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performance: IIS - Sqlserver locks influence???

P: n/a
Hi there,

We have a web application handling thousands of requests per seconds reading
sql server data which is heavily updated.
We are generally experiencing no performance problems.
On some occasions we get an increase of the traffic of about 15% for short
periods. In this case we observe something really strange: our webserver
CPU goes from about 40% usage to 100%, with memory usage keeping low (about
50%). We see at the same time that the number of sqlserver locks increases.
Are these 2 behaviours correlated? ..or any other ideas?
We are using w2k and sql2K

Thanks for your help

Alex

Nov 18 '05 #1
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4 Replies


P: n/a
"Alex Callea" <al*********@sellys.com> wrote in message
news:O2**************@TK2MSFTNGP09.phx.gbl...
Hi there,

We have a web application handling thousands of requests per seconds
reading sql server data which is heavily updated.
We are generally experiencing no performance problems.
On some occasions we get an increase of the traffic of about 15% for short
periods. In this case we observe something really strange: our webserver
CPU goes from about 40% usage to 100%, with memory usage keeping low
(about 50%). We see at the same time that the number of sqlserver locks
increases.
Are these 2 behaviours correlated? ..or any other ideas?


The traffic increases by 15%. The traffic passes through IIS. The
application in IIS calls SQL Server.

If I'm right, then this suggests that the behaviors correlate.

John Saunders
Nov 18 '05 #2

P: n/a
I know it's correlated but my question was to know if the increase number of
locks had cpu usage consequences on IIS.

We already noticed that the number of web requests being processed has huge
impact on webservers CPUs.
I'd like to know if the same apply with SQL locks(e.g. ADO.NET objects need
to wait more resulting in an increase of page processing time, etc...) as
the SQL server CPUs are almost not impacted by the increased traffic.
Thanks

Alex

"John Saunders" <johnwsaundersiii at hotmail.com> wrote in message
news:eI**************@TK2MSFTNGP14.phx.gbl...
"Alex Callea" <al*********@sellys.com> wrote in message
news:O2**************@TK2MSFTNGP09.phx.gbl...
Hi there,

We have a web application handling thousands of requests per seconds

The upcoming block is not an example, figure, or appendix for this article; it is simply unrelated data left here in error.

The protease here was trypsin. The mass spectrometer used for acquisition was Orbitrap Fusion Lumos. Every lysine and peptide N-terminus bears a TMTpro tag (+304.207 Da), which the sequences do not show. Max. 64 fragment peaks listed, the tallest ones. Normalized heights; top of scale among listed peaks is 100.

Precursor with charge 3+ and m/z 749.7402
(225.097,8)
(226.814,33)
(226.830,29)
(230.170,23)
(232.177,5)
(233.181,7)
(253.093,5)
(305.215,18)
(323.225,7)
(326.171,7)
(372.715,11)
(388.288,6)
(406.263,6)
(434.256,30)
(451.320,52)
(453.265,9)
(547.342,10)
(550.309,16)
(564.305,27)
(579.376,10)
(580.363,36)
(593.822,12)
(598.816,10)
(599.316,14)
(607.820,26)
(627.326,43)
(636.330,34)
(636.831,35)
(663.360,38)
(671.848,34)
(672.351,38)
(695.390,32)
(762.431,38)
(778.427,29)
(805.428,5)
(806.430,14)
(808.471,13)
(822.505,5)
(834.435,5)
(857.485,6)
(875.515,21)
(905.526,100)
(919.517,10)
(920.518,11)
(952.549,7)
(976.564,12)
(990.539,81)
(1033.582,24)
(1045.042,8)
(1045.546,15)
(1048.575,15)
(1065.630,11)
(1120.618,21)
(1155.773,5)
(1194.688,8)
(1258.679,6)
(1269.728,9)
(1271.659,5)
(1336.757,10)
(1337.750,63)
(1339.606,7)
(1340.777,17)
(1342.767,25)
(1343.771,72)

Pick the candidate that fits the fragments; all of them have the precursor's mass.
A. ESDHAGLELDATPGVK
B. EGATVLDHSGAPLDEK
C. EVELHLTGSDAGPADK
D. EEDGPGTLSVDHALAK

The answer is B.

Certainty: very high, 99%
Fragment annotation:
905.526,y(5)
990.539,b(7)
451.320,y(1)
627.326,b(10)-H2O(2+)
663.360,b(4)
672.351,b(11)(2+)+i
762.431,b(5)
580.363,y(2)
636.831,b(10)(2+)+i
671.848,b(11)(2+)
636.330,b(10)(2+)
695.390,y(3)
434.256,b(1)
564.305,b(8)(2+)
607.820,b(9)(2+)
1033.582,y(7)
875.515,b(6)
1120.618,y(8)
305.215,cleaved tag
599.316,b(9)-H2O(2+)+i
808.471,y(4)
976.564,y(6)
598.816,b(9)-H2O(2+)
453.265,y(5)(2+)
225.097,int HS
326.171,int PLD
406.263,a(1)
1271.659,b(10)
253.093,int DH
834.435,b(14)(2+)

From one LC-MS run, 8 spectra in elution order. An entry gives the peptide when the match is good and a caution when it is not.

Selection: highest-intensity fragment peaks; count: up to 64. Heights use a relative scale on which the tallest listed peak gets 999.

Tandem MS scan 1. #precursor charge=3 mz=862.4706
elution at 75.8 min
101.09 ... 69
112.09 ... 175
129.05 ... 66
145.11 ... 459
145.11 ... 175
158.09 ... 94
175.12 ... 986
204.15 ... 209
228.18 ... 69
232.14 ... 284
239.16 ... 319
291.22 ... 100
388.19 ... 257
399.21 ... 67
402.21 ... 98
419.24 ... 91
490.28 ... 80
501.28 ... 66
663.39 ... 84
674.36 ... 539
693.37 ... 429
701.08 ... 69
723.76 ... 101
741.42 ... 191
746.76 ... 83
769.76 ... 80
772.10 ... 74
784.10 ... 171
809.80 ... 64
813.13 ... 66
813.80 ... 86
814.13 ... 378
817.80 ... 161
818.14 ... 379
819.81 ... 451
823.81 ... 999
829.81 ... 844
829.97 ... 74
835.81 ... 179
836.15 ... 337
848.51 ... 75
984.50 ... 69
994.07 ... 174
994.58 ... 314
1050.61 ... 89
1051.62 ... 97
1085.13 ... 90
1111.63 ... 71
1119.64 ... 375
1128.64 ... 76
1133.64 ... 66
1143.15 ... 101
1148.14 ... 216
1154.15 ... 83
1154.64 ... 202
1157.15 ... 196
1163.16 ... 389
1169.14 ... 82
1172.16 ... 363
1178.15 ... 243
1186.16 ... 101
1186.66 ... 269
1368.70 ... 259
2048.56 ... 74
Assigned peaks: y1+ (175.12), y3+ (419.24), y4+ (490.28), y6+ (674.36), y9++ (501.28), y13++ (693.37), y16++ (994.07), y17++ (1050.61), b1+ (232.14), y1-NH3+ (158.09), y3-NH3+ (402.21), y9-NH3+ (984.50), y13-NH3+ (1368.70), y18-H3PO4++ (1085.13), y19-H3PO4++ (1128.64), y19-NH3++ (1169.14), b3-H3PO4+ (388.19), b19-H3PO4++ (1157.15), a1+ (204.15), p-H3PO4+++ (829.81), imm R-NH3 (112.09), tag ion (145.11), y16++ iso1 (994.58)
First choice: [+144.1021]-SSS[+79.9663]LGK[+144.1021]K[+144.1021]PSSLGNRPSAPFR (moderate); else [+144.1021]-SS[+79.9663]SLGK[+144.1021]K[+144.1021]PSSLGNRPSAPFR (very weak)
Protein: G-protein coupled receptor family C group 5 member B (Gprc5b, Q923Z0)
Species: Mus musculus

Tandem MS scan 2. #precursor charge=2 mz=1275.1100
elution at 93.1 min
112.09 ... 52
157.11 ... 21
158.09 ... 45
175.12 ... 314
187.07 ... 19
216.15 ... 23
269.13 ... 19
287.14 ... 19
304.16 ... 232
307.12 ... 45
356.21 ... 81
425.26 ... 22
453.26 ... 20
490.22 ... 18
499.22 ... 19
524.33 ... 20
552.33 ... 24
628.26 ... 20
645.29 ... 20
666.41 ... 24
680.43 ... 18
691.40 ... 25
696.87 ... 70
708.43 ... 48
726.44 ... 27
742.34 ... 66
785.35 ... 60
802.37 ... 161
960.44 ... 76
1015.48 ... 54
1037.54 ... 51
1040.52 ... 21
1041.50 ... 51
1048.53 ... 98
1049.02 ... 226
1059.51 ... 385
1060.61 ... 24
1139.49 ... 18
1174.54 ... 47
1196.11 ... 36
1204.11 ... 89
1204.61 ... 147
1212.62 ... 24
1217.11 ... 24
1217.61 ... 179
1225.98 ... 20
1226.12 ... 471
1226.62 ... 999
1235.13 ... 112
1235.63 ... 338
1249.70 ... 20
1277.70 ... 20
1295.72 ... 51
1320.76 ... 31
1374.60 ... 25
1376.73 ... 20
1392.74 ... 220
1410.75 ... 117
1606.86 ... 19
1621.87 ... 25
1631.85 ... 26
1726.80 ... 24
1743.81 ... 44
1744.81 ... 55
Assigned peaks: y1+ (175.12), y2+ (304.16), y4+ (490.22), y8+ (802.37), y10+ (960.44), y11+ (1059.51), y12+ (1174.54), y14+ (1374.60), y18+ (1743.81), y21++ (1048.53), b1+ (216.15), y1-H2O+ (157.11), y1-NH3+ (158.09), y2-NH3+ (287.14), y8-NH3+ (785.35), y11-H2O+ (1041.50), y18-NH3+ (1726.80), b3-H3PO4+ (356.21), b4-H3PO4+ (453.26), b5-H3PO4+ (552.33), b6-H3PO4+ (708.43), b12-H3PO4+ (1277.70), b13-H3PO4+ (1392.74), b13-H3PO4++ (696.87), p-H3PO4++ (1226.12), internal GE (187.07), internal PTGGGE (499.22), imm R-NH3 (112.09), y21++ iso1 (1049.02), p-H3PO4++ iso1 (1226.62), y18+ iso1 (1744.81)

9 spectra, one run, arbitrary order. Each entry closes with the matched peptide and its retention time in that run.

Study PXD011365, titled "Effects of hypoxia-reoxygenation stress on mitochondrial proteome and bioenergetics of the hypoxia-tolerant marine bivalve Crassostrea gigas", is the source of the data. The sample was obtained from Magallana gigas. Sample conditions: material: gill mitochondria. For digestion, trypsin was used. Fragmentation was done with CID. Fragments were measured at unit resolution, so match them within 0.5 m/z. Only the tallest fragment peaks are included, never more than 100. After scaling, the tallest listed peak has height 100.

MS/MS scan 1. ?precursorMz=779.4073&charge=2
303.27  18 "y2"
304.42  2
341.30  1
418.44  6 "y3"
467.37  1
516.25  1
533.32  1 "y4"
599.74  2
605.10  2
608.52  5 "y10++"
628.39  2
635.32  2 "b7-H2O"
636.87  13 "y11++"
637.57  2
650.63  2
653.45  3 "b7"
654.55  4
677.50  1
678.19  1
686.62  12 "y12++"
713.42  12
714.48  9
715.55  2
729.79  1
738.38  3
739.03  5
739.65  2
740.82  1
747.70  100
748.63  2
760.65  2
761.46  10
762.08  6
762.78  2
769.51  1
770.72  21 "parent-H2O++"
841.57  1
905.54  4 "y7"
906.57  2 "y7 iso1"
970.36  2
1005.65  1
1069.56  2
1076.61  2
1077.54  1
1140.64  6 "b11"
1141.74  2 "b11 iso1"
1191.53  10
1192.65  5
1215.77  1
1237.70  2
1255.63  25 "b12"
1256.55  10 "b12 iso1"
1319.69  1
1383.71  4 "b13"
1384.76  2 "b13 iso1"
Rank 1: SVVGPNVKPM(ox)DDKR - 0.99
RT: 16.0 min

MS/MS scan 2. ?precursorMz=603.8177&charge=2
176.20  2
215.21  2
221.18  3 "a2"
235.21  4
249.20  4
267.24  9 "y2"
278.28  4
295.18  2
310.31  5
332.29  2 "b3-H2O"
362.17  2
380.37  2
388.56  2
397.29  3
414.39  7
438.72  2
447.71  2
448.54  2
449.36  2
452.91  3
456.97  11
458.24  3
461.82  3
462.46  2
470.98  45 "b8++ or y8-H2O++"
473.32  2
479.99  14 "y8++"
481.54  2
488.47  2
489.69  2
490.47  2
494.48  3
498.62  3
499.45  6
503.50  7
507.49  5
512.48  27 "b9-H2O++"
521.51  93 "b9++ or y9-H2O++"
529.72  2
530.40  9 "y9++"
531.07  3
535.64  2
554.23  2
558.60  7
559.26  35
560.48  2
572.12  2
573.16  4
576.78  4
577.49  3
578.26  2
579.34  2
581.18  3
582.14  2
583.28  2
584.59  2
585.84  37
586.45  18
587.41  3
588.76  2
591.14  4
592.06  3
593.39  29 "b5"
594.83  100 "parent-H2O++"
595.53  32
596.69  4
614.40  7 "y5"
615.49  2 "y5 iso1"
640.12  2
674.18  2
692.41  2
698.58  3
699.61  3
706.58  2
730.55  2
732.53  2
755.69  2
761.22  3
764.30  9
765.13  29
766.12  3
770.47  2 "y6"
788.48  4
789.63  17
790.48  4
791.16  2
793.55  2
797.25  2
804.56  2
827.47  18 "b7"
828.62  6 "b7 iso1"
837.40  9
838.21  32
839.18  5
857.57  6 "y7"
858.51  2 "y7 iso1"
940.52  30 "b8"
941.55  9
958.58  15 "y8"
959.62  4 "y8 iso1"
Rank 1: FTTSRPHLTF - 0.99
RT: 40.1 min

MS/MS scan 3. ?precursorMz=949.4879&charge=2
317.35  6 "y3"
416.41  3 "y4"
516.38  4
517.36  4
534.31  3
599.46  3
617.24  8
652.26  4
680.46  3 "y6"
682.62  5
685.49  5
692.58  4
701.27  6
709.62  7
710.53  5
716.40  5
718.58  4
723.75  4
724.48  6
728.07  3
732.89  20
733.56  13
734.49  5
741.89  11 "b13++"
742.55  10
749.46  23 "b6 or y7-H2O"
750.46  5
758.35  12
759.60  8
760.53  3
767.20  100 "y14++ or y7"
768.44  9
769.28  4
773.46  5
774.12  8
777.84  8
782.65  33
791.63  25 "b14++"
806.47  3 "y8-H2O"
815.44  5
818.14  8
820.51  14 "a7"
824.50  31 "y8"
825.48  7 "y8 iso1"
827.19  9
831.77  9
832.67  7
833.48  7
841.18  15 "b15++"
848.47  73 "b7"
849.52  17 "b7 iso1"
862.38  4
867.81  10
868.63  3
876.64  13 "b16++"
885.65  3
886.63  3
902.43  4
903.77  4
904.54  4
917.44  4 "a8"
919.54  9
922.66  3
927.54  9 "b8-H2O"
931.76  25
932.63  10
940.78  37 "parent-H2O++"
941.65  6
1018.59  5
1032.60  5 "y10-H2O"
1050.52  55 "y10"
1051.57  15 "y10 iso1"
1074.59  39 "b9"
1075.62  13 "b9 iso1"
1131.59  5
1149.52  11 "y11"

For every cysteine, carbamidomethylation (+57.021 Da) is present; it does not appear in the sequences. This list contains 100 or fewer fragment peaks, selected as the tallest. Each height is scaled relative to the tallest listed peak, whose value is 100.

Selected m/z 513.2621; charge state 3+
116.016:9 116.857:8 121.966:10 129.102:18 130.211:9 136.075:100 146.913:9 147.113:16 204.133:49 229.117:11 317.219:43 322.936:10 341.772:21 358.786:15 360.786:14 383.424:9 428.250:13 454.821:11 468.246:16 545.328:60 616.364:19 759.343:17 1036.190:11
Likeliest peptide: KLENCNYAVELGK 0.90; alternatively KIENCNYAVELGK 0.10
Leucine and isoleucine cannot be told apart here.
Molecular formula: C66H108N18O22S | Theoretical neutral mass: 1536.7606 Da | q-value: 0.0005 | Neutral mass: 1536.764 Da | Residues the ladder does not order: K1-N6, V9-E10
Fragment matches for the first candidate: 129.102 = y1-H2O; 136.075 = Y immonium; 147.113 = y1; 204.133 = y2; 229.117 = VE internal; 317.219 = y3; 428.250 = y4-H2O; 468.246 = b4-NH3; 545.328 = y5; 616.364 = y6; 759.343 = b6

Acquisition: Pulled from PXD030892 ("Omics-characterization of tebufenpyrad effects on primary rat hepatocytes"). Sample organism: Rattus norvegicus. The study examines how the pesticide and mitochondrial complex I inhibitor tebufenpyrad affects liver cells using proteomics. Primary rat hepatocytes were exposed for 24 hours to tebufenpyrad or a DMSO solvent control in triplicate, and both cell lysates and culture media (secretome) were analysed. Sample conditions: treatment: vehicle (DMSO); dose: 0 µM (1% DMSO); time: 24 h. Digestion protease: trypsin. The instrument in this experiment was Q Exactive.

reading sql server data which is heavily updated.
We are generally experiencing no performance problems.
On some occasions we get an increase of the traffic of about 15% for
short periods. In this case we observe something really strange: our
webserver CPU goes from about 40% usage to 100%, with memory usage
keeping low (about 50%). We see at the same time that the number of
sqlserver locks increases.
Are these 2 behaviours correlated? ..or any other ideas?


The traffic increases by 15%. The traffic passes through IIS. The
application in IIS calls SQL Server.

If I'm right, then this suggests that the behaviors correlate.

John Saunders

Nov 18 '05 #3

P: n/a
"Alex Callea" <al*********@sellys.com> wrote in message
news:uQ**************@TK2MSFTNGP15.phx.gbl...
I know it's correlated but my question was to know if the increase number
of locks had cpu usage consequences on IIS.

We already noticed that the number of web requests being processed has
huge impact on webservers CPUs.
I'd like to know if the same apply with SQL locks(e.g. ADO.NET objects
need to wait more resulting in an increase of page processing time,
etc...) as the SQL server CPUs are almost not impacted by the increased
traffic.


Alex, I am certainly not an expert on IIS performance, but I can't think why
it would in any way be affected by SQL Server locks.

John
Nov 18 '05 #4

P: n/a

"John Saunders" <johnwsaundersiii at hotmail.com> wrote in message
news:uE*************@TK2MSFTNGP11.phx.gbl...
"Alex Callea" <al*********@sellys.com> wrote in message
news:uQ**************@TK2MSFTNGP15.phx.gbl...
I know it's correlated but my question was to know if the increase number
of locks had cpu usage consequences on IIS.

We already noticed that the number of web requests being processed has
huge impact on webservers CPUs.
I'd like to know if the same apply with SQL locks(e.g. ADO.NET objects
need to wait more resulting in an increase of page processing time,
etc...) as the SQL server CPUs are almost not impacted by the increased
traffic.


Alex, I am certainly not an expert on IIS performance, but I can't think
why it would in any way be affected by SQL Server locks.

The relationship is probably indirect. Sql Server locks are a directly
related to the volume of work being done by Sql Server. Locks don't
indicate that clients are waiting, just that they are doing stuff. Reading
tables generates shared locks, updating tables generates update or exclusive
locks, etc. So the more work, the more locks.

David
Nov 18 '05 #5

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